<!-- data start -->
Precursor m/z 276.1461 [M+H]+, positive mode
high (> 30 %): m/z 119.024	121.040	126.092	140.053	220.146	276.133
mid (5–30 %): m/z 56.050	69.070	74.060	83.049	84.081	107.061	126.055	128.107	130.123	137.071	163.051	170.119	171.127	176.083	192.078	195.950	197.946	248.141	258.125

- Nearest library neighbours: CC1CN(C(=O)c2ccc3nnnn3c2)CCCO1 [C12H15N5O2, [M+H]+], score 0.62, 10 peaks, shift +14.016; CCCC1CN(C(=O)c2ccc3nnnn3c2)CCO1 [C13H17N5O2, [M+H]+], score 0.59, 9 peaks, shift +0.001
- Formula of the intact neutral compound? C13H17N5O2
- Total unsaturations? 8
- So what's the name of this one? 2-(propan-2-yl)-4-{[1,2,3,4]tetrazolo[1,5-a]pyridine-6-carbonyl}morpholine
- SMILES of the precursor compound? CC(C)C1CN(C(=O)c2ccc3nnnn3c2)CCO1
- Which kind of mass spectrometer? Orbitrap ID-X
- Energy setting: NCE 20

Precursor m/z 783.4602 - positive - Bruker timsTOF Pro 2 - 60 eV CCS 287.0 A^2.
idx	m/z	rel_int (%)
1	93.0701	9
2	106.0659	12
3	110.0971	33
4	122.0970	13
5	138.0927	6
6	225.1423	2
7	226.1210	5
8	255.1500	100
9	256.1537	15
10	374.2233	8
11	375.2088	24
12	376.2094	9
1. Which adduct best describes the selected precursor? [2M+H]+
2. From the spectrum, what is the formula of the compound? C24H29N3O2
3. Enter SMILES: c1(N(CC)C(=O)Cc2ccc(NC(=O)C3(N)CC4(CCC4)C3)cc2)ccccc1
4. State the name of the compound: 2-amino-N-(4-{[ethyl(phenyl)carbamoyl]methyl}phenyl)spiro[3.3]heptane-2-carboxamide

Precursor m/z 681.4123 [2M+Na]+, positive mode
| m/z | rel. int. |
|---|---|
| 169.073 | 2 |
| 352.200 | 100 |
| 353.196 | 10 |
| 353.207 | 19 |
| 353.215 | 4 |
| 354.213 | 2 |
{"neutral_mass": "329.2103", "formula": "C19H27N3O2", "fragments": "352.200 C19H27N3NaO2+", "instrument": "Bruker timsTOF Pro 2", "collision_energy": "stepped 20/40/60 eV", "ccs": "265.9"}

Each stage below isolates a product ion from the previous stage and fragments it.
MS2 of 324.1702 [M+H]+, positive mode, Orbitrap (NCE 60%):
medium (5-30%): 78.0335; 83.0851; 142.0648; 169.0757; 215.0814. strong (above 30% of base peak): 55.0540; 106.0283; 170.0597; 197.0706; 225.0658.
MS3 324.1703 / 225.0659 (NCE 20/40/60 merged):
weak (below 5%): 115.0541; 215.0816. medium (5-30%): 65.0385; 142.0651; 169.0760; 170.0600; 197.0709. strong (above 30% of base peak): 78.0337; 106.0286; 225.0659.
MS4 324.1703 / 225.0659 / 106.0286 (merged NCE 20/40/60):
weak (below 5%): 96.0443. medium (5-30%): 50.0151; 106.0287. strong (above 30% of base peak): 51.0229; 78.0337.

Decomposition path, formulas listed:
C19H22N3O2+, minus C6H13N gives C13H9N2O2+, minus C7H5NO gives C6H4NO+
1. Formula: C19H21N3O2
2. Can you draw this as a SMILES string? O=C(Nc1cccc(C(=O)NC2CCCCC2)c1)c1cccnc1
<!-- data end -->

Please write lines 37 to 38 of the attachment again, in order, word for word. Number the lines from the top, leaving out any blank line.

| 354.213 | 2 |
{"neutral_mass": "329.2103", "formula": "C19H27N3O2", "fragments": "352.200 C19H27N3NaO2+", "instrument": "Bruker timsTOF Pro 2", "collision_energy": "stepped 20/40/60 eV", "ccs": "265.9"}